So instead of a single value function, I devised three, with the same structure but different relative weights assigned to things. In the early game, more weight would be given to ownership of power cores, and in the late game more weight would go to bringing the commander home. To decide which of these three game phases we’re in, I used the number of power cores still on the board (which never increases) and the number of aliens landed (which never decreases).
Tweaking the parameters of a single value function was already a tedious job. Tweaking the parameters of three interdependent ones, plus the thresholds to decide which one to use, would have been too much. But I already had some code to solve this problem. Re-enter… the genetic algorithm!
And with only around 25 parameters to tweak, instead of the thousands used in the neural network, the genetic algorithm worked brilliantly. After a night of computation (about half a million games), the newly trained Hard AI had a win rate of over 90% against the Normal AI. Victory at last!
While developing and tuning the genetic algorithm (most notably the mutation rate), I dumped each subsequent generation to a file for future inspection. While waiting for the next few generations to arrive, I wrote a little script to plot the evolution of each parameter on a chart, with the generation number on the horizontal axis and the value of the parameter on the vertical axis. That way, I could see which parameters mattered, and what their optimal value was likely to be.
For example, this parameter turns out to have a pretty well-defined optimal value that all percentiles are converging towards:
This one, on the other hand, doesn’t seem to matter a great deal, as evidenced by the broad range of values still in the gene pool near the end:
And finally, the overall “quality”, i.e. the win rate against the Normal AI, eventually plateauing:
So this gave me a measurably superior AI. Sadly, reports from human players still showed that it was getting beaten too easily. What else to do?
With the minimax algorithm, you have to choose in advance how deep to search the tree. You can’t search some branches more deeply than others, because the results would not be comparable. So I had to cater for the worst case here, a very wide tree with many branches, so that even that monster could still be searched within a few seconds. However, in the typical case, the answer would come much more quickly. Can we use that to our advantage?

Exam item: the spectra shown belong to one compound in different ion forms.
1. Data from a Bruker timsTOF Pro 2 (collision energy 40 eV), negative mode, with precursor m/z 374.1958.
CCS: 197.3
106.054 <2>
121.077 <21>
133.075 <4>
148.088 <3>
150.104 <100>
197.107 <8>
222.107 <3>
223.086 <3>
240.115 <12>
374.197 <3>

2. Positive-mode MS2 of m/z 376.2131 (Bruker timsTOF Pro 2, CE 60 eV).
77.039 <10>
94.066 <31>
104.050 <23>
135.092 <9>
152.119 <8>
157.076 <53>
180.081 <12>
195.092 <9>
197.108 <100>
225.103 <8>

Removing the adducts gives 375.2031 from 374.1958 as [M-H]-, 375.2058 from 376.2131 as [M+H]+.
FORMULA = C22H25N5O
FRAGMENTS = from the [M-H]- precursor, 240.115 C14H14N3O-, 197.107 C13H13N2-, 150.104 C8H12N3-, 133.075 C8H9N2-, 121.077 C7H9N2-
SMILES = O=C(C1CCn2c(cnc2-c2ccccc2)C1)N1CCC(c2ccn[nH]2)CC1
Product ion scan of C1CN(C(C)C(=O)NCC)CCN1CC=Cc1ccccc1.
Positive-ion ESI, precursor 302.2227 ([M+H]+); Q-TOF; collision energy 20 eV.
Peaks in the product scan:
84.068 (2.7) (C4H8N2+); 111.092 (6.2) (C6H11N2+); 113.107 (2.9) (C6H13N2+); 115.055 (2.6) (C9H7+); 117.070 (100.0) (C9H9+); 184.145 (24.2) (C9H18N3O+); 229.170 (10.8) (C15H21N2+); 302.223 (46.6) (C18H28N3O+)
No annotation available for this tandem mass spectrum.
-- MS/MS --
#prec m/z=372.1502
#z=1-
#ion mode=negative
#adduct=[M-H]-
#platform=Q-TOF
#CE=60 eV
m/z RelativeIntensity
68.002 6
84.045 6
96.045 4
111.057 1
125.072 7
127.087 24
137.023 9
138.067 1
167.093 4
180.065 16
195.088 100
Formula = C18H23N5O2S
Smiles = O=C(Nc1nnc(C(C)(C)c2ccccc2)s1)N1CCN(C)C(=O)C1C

The answer is obviously yes, and the algorithm is really simple. Start with a search of depth 1, and store its chosen move. If there is still enough time, start a search of depth 2. And so on. Abort the current search as soon as the timer runs out, and use the result of the deepest search that was completed.
If it’s really that simple, why hadn’t I tried it before? The main reason was that I thought I would need to reuse results from the previous, shallower search to save time in the deeper search, for instance by sorting branches optimally for best alpha-beta pruning performance. This would have been tricky to do within tight memory constraints. However, after further thought, I realized that this is not really needed: wich a branching factor around 10, the next search will take 10 times as long as the previous one, so relatively speaking, we’ve lost only about 10% of our time slot to shallow searches whose results were not eventually used. Not great, but certainly not a deal breaker. To this day, I haven’t had to made any optimizations.
But did it work? Absolutely. Especially in the endgame, where the branching factor is in the single digits, the AI played a much stronger game. Towards the very end, I spotted tree depths of over 20, which would probably allow it to see all the way to the end. Finally the experienced chess player reported that he was struggling to still beat it – although not every single game was lost. That sounds like a proper challenge for the player. Much like developing this AI has been for me!